Monsters of Rock: Australia’s first rare earths refinery a stepping stone for local critical minerals sector
The owner of what will be Australia’s first rare earths refinery says the $1.2 billion plant will be a stepping stone for the development of a local industry in WA.
Canberra has given a low cost taxpayer loan worth over $1 billion to support the development of Iluka Resources (ASX:ILU) Eneabba refinery.
Initially fed by nine years of stockpiles of monazite concentrate from the Mid-West based Eneabba mine — monazite being the highest grade source of rare earths neodymium, praseodymium, terbium and dysprosium globally — the refinery will be ramped up to take concentrate from Iluka’s stranded Wimmera deposit in Victoria and third party feed from other local producers.
Construction will start in late 2022 with first production due in 2025.
Both Iluka and the Federal Government are hoping to tap into an expanding market for “critical minerals” that will play a role in the shift from fossil fuels to green electricity.
NdPr, dysprosium and terbium are used in permanent magnets, a key component of wind turbines and electric vehicles.
EVs and wind turbines to require a combined 36,000t of the stuff each year by the end of the decade.
Iluka boss Tom O’Leary told analysts on a conference call today the ability to process third party concentrates was a key factor in its support from Government.
“It’s also been a key part of what has attracted government to enter into this risk sharing arrangement because we’re not merely building this facility for our own resources, it’s really to enable the development of the rare earths industry in Australia,” he said.
“I’m confident that over time, we will enter into arrangements with third parties around concentrate supply.
“The beauty again of the Eneabba stockpile is that it provides us a really attractive runway to time for such arrangements and of course for Wimmera to come online.”
While concentrate from Eneabba will only take up 24,600t of plant capacity a year, the plant will be designed with a capacity to take 55,000tpa of rare earths concentrate with a total rare earths oxide production rate of 23,000tpa and NdPr production of 5500tpa.
O’Leary says Iluka wants the plant to be “meaningful globally”.
An election is coming up so PM Scott Morrison is front and centre.
He was on hand to comment on the FID from Iluka, backed by the loan as part the Government’s $2 billion critical minerals strategy as well as $200 million in equity from Iluka’s coffers.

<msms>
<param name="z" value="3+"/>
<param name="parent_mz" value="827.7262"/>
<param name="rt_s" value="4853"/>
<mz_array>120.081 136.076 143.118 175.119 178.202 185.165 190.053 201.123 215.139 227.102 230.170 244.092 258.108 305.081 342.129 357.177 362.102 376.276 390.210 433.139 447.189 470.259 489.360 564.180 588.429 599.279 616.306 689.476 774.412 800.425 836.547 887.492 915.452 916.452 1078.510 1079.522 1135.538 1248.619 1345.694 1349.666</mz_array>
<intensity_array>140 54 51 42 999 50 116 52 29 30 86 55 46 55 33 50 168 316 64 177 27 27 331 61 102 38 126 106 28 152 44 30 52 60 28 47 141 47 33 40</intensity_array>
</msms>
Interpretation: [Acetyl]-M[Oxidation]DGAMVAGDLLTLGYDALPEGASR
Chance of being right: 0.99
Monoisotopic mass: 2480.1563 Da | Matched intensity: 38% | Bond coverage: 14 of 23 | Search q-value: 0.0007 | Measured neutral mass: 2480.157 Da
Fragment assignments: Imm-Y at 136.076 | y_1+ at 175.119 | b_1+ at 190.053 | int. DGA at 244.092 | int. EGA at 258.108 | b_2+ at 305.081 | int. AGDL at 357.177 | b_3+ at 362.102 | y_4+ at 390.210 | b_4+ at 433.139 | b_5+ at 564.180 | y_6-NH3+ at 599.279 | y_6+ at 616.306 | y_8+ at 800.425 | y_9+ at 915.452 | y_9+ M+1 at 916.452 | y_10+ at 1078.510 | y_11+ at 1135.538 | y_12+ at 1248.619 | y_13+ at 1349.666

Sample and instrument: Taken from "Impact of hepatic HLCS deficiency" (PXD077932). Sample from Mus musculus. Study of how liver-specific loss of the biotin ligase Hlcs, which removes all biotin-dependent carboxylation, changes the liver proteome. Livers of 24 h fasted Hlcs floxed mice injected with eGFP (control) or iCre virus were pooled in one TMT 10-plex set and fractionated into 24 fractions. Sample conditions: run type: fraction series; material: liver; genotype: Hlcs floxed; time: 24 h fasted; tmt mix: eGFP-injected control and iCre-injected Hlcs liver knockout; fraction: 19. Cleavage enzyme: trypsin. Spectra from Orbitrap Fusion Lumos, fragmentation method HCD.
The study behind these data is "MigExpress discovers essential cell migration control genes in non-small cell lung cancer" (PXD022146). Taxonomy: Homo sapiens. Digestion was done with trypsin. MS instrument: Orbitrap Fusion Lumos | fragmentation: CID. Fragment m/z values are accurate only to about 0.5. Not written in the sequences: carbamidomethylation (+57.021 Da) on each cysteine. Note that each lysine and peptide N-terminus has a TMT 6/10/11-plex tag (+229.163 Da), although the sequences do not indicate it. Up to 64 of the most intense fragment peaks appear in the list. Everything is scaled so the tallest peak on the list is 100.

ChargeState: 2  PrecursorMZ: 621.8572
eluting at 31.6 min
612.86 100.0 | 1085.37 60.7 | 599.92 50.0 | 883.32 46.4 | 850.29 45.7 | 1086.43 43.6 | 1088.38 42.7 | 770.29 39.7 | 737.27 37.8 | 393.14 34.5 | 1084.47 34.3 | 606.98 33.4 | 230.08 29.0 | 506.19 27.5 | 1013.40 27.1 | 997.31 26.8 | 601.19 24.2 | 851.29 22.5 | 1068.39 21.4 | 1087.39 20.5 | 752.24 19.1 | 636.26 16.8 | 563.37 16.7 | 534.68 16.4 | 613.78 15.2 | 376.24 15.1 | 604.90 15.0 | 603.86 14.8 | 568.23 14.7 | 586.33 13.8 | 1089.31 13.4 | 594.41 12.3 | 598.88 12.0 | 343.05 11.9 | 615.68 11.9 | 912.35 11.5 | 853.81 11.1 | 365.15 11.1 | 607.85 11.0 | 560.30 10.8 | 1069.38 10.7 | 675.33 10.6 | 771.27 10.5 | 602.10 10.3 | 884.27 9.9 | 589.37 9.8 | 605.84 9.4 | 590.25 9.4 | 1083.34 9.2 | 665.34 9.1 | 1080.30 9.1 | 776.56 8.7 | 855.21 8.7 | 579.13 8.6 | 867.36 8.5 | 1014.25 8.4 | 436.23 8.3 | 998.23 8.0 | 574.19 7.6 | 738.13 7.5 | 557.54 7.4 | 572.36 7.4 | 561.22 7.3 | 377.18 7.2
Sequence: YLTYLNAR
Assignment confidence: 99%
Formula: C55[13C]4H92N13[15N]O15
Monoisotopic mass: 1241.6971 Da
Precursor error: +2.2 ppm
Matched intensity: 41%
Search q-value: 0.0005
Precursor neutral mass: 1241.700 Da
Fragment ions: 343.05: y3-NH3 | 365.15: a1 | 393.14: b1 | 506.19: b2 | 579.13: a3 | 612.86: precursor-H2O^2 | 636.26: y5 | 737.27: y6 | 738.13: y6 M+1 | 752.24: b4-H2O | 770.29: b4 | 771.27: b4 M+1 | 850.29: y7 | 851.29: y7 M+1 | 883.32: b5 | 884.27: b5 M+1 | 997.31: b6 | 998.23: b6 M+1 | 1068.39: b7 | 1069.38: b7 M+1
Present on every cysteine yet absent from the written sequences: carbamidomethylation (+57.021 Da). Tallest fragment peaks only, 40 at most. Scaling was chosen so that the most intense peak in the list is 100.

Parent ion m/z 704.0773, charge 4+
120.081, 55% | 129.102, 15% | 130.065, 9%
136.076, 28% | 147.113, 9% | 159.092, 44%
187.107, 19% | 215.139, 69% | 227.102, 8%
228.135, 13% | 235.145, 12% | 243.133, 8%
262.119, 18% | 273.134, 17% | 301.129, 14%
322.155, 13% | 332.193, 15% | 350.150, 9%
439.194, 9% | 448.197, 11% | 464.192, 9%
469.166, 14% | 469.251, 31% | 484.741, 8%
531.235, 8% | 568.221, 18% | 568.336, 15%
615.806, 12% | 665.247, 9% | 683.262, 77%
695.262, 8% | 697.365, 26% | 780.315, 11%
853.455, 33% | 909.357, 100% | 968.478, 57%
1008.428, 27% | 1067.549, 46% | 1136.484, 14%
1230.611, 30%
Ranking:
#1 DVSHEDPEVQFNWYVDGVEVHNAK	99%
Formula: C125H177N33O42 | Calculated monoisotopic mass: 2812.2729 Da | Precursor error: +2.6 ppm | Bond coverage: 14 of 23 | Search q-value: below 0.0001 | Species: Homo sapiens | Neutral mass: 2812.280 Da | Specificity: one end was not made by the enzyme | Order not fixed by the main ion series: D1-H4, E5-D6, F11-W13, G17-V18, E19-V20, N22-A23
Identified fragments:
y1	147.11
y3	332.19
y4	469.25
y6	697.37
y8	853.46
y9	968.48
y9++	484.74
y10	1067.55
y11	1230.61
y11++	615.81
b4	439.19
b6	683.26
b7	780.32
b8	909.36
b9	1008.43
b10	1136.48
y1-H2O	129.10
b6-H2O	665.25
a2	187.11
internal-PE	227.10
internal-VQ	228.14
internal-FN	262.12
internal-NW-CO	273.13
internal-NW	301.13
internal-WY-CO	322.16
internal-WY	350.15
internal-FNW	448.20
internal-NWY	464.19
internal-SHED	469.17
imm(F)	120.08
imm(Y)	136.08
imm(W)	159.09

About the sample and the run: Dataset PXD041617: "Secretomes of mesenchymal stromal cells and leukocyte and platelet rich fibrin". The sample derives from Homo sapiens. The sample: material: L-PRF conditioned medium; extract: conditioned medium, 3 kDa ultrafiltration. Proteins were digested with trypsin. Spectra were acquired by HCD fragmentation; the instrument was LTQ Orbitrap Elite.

The supply chain for processed rare earths is almost entirely located in China, with Australia’s largest rare earths producers, Lynas, planning to complete midstream processing at a new cracking and leaching plant in Kalgoorlie but maintaining its separation plant in Malaysia close to the Asian market.
The announcement comes after executives of several critical minerals companies joined Trade Minister Dan Tehan for a roundtable in the United States last week to discuss funding and partnerships between the nations over future facing minerals like rare earths.
“Australia has the best resource industry in the world and we have an unrivalled competitive-edge when it comes to being a reliable, sustainable provider of critical minerals and rare earths,” Morrison said.
“Our support for this project will capitalise on our advantages, helping to strengthen Australia’s critical minerals supply chain while also creating huge job and economic opportunities for Australians for generations to come.
“Australia’s critical minerals are in demand because they are the key input for everything from mobile phones to fighter jets, not to mention the technologies of the future that haven’t even been realised yet.”
Stocks trading in lithium, rare earths and other future metals were big winners on the bourse today.
Sayona Mining (ASX:SYA) was the most eye-catching, the lithium explorer up 32% or 8c to 33c after a month of seemingly unending gains after announcing positive test work by Novonix (ASX:NVX) indicating it will be able to produce battery quality chemicals from its Authier project in Quebec.
Mineral Resources inked a deal with Western Mines Group (ASX:WMG) to the iron ore rights at its Pavarotti project adjacent to MinRes’ Koolyanobbing mine in the Yilgarn iron ore district.